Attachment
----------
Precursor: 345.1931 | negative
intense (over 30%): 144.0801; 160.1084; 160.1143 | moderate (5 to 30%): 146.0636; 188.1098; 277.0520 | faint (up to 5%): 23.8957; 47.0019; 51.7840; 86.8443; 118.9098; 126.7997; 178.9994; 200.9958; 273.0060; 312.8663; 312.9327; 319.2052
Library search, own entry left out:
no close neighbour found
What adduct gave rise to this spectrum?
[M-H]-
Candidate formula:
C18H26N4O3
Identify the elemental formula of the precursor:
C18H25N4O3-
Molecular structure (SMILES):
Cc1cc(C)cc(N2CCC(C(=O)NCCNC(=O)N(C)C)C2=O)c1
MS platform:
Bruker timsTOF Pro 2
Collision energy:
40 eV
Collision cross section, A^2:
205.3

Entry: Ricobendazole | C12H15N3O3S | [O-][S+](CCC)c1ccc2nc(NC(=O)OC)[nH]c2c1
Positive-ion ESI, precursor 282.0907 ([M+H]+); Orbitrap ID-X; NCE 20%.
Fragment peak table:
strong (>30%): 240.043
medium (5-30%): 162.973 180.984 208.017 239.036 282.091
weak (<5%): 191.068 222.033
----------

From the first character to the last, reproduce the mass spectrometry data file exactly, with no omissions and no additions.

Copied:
Precursor: 345.1931 | negative
intense (over 30%): 144.0801; 160.1084; 160.1143 | moderate (5 to 30%): 146.0636; 188.1098; 277.0520 | faint (up to 5%): 23.8957; 47.0019; 51.7840; 86.8443; 118.9098; 126.7997; 178.9994; 200.9958; 273.0060; 312.8663; 312.9327; 319.2052
Library search, own entry left out:
no close neighbour found
What adduct gave rise to this spectrum?
[M-H]-
Candidate formula:
C18H26N4O3
Identify the elemental formula of the precursor:
C18H25N4O3-
Molecular structure (SMILES):
Cc1cc(C)cc(N2CCC(C(=O)NCCNC(=O)N(C)C)C2=O)c1
MS platform:
Bruker timsTOF Pro 2
Collision energy:
40 eV
Collision cross section, A^2:
205.3

Entry: Ricobendazole | C12H15N3O3S | [O-][S+](CCC)c1ccc2nc(NC(=O)OC)[nH]c2c1
Positive-ion ESI, precursor 282.0907 ([M+H]+); Orbitrap ID-X; NCE 20%.
Fragment peak table:
strong (>30%): 240.043
medium (5-30%): 162.973 180.984 208.017 239.036 282.091
weak (<5%): 191.068 222.033